Before Finishing Your Basement – Check for Undetected Leaks!
Finishing a basement is an exciting time for homeowners for lots of reasons:
- The liveable area of the home is being increased;
- You now have room for the home theatre you always wanted;
- An older child will have a private space of their own;
- A guest bedroom will be available for friends and family;
- The kids will have a dedicated play area;
- There is finally a nice space for that home office or workshop; and the list goes on.
Why the best time to check for basement leaks is before you finish your basement
All would agree that the last thing you need is to finally complete your basement finishing project and then find out that there is a basement leak that needs to be fixed – NOW; forcing you to cut open walls that were just finished and painted (and you’ve probably run out of money by now…).
Obviously we only meet homeowners that have wet basement issues or are concerned about the possibility of having future basement leaks. When we meet with clients, they commonly report that they never noticed a leak in their basement before; usually because it rarely happens or they don’t go down to the basement often.
A common but seldom detected problem
Basement leaks don’t always come through your foundation walls; here is an example:
A basement leak from the top of the foundation wall means that water is getting onto the top of the foundation, which is usually flat, and travelling until there is a low point allowing the water to pour down the wall. This problem is usually caused by rain penetrating the building envelope in the following locations:
- Rain penetrates the above grade exterior wall around the patio door frame;
- Rain or snow penetrates the building envelope through gaps on window sills; and
- The grading / landscaping is too high, permitting surface run-off water to get onto the top of the foundation.
Common sources of basement leaks
Water leaking from the top of your foundation is only one example of a leak which is not considered to be a “classical” basement leak. Some basements get wet because of plumbing leaks, a rising water table, condensation, and the list goes on.
Of course, there are real basement leaks which may have gone undetected, as well as foundation cracks and similar gaps in your foundation which could start leaking in the future.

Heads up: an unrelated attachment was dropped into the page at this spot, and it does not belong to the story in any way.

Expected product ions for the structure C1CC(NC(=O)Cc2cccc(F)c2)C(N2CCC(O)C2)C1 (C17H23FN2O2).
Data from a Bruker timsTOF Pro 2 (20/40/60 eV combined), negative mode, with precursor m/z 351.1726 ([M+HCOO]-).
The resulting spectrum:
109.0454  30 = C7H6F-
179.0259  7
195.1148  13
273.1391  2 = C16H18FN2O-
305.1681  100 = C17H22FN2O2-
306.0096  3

Foundation walls in unfinished basements are usually insulated for 4 feet at the top; however, recent changes to the building code mandate that insulation is to be installed for the full wall height. Finding leaks and potential leaks will require that you examine your foundation by looking behind the insulation.
Check out this page for many images of typical basement leaks you could encounter: Sources and evidence of basement leaks
How to avoid basement leaks in your finished basement
The one take away from this article is that it is of vital importance that you carry out a detailed visual inspection of your basement for signs of water entry before you start finishing your basement. If you notice any cracks or other irregularities such as mineral or soil stains, efflorescence, poorly mixed concrete (honeycombing), damp spots or dark stains on the concrete, you need to sort this out before you close the walls.
If you have leaks behind your finished basement walls you will usually end up with mouldy drywall, baseboards and framing, damaged flooring, mouldy insulation, and even ruined furniture. Aside from the detrimental health implications associated with mould, if there is ever a leak, the finished basement wall will have to be cut open, the drywall replaced and repainted, the flooring may have to be replaced, and some of your damaged furniture may have to be thrown out.
Don’t get stuck with unanticipated expenses! Active and potential leaks are common in basements around the GTA. It is recommended that you budget for waterproofing work as part of your renovation and construction planning.
You may not wish to spend your hard earned money on preventive basement waterproofing but, in the long run, it is probably in your financial interest to do so. With that in mind check out this article:
When you have any waterproofing done you must test the repair(s) aggressively before you close the walls. To accomplish this, simply lay your garden hose against the foundation wall in the location you want to test. Let the hose run for an hour or two; make sure you watch inside for flooding! If your foundation can leak, it will if you conduct this test. If you can’t make your foundation leak, you’re good to go.